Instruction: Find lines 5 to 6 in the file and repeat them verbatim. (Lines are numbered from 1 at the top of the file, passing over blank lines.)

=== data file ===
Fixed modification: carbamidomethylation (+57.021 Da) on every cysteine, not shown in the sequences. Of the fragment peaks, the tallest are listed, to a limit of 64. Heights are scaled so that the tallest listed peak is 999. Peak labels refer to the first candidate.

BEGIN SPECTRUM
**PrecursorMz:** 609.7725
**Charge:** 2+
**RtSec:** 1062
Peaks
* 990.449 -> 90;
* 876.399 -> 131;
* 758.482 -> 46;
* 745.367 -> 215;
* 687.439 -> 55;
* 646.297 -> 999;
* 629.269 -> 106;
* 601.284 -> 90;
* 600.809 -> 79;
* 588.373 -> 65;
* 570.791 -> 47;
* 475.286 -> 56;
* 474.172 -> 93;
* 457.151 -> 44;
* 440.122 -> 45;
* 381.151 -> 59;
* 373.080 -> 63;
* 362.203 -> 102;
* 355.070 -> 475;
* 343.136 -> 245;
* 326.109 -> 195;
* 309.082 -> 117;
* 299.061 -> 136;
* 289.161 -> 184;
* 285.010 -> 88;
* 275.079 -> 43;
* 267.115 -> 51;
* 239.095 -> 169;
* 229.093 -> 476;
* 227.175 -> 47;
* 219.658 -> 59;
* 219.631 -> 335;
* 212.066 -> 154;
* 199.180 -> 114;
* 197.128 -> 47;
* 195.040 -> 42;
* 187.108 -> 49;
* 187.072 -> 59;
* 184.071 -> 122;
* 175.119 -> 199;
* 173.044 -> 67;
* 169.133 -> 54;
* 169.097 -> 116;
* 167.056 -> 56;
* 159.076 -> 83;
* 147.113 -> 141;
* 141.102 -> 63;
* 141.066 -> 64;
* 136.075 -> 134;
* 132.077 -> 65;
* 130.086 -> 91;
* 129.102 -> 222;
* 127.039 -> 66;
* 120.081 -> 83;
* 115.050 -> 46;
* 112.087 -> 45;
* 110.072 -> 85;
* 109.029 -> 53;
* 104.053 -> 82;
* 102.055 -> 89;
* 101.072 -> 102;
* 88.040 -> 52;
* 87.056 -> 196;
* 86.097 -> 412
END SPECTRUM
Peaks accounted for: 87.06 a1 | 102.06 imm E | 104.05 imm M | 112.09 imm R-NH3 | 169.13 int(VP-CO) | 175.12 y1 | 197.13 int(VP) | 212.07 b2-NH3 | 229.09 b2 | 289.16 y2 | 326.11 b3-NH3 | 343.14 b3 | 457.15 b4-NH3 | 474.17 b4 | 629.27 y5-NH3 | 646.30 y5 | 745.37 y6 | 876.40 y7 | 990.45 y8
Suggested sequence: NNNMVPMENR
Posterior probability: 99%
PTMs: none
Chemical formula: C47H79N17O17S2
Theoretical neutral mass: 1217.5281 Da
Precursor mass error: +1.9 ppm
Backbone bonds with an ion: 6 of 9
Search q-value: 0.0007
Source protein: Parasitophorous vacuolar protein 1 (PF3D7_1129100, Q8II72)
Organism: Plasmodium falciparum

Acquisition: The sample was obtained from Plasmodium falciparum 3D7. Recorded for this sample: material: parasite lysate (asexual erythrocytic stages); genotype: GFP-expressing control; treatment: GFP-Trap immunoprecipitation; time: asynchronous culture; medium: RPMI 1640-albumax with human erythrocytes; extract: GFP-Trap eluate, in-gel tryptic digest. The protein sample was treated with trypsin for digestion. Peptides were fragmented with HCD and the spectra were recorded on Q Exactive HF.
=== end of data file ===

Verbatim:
**RtSec:** 1062
Peaks